Donna Baker Hartwell provides regular updates on the Loons that live on Highland Lake in East Andover. We have consolidated her reports into one article.
I am happy to announce the arrival of the Highland Lake baby loon chick! DOB – June 28th (Full Moon) on a rainy day. I took these pictures this evening (29th). Both parents are attending their chick. The chick has spent most of its time hidden under a parent’s wing. I was able to confirm that we have only one chick – after waiting for feeding time. One parent carries the chick- the other fishes for tiny minnows and feeds the chick off the back of the other “floating parent nest”. This chick appears to be big and healthy. This evening, he/she swam for a few minutes alongside the parent. They will most likely spend Saturday near the nesting site (within the buoy lines ) or close to the island. Perhaps, late Saturday or Sunday they will take their chick to the cove by the inlet (between the Agoos and “Five Oaks”) We wish them a safe crossing.
I was able to identify one of the parents as one that was banded in 2010-2011- green band on left leg and blue over silver on right leg. The mate is not banded. (so this is not the original mate.) As soon as the loon family has moved away from the nesting area, I will investigate the nest and see if there is any sign of another egg/chick. I’ll let you know if I find anything.
The buoys will come down as soon as the loons move away from the island and Brad and I have a chance to remove them. The yellow caution lines on the island will be removed as well.
In the coming weeks we all hope that they remain safe. Please take extra care when motor boating and give them a lot of space. It is a true gift that we have a mating pair on our lake.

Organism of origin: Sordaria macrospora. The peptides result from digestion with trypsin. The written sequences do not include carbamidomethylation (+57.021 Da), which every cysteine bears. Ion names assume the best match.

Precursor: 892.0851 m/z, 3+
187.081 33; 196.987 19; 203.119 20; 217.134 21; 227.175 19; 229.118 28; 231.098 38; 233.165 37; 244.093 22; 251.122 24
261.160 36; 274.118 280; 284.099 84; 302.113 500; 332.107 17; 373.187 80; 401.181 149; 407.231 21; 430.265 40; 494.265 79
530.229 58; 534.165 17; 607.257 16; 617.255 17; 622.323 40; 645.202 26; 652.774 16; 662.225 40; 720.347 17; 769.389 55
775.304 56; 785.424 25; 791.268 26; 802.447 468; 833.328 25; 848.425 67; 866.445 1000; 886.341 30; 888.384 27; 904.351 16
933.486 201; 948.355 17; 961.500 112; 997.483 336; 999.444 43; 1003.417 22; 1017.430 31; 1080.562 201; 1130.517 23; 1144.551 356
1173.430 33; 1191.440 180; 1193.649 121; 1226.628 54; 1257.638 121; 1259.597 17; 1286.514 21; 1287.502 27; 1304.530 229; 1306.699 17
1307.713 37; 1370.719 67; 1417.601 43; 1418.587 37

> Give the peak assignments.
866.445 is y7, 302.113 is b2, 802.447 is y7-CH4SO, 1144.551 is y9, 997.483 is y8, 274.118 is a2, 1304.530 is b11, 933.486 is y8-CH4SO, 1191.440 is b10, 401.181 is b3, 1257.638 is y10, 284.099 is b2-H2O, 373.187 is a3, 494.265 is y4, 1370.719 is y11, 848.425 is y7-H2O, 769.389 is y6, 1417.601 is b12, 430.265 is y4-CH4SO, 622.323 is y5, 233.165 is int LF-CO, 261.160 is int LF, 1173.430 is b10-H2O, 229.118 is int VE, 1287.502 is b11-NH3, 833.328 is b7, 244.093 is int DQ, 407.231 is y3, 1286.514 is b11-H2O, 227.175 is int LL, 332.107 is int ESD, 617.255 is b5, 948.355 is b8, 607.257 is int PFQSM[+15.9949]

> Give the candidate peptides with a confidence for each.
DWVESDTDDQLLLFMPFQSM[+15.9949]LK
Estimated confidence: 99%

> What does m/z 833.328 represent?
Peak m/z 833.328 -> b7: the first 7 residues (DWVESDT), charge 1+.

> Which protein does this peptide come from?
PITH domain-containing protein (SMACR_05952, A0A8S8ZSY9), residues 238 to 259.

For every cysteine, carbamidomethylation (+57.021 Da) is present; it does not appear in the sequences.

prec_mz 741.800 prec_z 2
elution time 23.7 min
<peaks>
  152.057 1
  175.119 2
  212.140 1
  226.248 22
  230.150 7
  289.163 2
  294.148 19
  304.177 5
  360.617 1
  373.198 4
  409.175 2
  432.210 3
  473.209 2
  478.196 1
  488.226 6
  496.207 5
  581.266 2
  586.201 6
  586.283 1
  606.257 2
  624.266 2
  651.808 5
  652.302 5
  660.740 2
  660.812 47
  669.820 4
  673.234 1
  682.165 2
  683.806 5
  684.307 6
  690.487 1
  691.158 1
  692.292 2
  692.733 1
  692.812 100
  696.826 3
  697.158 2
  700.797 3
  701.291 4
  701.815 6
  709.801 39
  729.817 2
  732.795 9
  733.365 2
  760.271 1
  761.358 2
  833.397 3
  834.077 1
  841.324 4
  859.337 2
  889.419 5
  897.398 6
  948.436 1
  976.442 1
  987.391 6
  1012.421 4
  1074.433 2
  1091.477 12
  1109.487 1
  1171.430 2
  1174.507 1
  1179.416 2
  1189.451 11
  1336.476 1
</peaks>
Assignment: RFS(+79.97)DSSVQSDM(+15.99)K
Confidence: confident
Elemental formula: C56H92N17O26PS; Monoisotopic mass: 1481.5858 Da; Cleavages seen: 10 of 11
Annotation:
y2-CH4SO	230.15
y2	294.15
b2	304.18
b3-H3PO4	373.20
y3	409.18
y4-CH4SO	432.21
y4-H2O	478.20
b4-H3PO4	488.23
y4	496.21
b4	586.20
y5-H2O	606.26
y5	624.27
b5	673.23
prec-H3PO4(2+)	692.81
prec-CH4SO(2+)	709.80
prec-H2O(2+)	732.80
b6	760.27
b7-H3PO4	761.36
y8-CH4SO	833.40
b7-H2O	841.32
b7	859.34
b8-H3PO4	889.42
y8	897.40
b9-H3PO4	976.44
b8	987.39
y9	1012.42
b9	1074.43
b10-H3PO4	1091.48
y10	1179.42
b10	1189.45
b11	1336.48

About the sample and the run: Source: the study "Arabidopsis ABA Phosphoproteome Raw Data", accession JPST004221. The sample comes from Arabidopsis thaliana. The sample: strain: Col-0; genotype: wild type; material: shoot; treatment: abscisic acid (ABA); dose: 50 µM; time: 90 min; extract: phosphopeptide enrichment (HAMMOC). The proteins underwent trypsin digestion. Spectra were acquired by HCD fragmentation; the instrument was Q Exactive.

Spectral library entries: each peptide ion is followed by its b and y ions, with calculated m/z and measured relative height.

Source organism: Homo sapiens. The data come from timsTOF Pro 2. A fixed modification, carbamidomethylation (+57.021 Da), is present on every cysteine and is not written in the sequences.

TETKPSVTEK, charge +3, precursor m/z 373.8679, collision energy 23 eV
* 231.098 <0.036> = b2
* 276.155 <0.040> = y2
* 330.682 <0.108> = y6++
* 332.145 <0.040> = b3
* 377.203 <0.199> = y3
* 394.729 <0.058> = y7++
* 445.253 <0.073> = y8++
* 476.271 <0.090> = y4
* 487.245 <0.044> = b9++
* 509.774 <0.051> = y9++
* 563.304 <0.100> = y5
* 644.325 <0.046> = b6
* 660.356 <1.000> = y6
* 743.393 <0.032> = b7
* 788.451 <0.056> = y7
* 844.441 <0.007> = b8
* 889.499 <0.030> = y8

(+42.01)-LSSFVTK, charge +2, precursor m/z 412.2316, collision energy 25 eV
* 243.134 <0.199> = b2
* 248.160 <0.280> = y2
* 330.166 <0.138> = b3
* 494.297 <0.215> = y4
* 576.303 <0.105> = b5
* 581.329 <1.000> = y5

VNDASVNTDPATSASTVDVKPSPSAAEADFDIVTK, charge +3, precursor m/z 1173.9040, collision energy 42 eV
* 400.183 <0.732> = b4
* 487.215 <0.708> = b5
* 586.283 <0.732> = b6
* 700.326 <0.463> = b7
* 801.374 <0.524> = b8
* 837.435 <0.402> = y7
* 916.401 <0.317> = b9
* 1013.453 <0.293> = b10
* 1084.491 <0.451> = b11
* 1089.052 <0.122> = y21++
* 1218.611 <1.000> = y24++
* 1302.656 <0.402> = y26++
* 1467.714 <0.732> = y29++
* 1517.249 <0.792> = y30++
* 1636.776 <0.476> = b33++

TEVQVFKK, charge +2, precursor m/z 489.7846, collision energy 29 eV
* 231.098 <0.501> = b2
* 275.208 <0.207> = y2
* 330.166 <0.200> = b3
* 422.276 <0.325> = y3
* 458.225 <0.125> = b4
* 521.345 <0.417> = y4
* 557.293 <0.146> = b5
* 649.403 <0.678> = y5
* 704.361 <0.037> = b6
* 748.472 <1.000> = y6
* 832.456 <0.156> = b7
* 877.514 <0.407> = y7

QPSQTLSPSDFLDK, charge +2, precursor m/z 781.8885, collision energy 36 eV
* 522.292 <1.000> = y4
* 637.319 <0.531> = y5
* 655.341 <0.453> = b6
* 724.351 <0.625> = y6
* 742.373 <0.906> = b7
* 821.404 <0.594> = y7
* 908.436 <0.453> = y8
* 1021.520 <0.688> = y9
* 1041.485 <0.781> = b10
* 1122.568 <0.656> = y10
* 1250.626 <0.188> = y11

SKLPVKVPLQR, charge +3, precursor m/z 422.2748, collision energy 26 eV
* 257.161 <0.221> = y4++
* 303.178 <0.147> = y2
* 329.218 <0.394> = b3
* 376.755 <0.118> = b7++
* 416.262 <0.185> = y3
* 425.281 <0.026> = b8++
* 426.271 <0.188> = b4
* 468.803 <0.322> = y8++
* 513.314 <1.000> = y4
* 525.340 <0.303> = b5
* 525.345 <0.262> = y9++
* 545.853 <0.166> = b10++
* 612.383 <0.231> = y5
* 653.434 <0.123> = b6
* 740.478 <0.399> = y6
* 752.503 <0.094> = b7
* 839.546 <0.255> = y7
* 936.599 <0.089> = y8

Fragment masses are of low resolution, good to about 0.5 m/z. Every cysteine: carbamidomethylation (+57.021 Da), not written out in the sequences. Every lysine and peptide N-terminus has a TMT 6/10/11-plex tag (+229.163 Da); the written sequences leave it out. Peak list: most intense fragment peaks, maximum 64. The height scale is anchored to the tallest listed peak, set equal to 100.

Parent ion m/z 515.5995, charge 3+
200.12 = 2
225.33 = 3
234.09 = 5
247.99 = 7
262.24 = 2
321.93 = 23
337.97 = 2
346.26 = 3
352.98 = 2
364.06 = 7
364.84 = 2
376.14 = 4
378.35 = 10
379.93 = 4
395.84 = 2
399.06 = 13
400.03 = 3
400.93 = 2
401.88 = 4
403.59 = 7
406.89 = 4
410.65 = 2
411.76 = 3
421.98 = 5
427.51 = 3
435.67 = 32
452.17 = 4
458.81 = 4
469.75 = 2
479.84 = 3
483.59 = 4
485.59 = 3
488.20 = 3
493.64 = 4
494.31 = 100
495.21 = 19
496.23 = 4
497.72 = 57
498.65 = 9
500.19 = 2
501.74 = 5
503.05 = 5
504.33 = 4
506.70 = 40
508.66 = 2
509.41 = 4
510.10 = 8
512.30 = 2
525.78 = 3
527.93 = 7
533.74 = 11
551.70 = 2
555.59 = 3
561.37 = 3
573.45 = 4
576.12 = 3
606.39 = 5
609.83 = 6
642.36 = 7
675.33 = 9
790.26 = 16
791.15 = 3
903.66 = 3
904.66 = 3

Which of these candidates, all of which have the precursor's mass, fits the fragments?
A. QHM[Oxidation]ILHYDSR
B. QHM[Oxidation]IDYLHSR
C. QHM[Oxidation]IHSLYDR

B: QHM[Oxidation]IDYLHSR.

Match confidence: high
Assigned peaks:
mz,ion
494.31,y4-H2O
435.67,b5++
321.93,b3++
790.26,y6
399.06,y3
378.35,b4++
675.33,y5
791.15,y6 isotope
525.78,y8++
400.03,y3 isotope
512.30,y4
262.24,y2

Our loon family has moved to the north end of the lake. A parent and the chick were seen this morning about 8 AM in front of the Brennan’s. The other adult was enjoying time to swim and preen a short distance away.
I was able to check the nest and found one abandoned egg. Sarah Cantwell, loon biologist from NH Loon Preservation will be by today to pick this egg up. We probably won’t know why it was not viable. The NHLPC will likely send it to a state lab; however, “our” egg will get lost among the other non-viable eggs sent there.
Statistics are that 50% of loon eggs laid hatch and 50% of chicks born will survive the first summer. (Pretty challenging odds- compared to other species!) It’s a “partnership” that we have with our loons in protecting them.
I hope you all can catch a glimpse of our baby loon chick in the next few days/weeks. He/she is going to grow fast! Enjoy! We are blessed.
It was a beautiful COOL morning on the lake. (Saturday, July 7th at 6:30 AM). Both parents and chick were swimming off the south side of the island near the floating sign. At nine days old, the chick is spending more time in the water than on parent’s back. I caught her/him catching a quick nap while floating. The loon family has been seen all around the lake- spreading joy to everyone. Keep your eyes out for them. The chick will be growing fast! Here are a few photos to enjoy.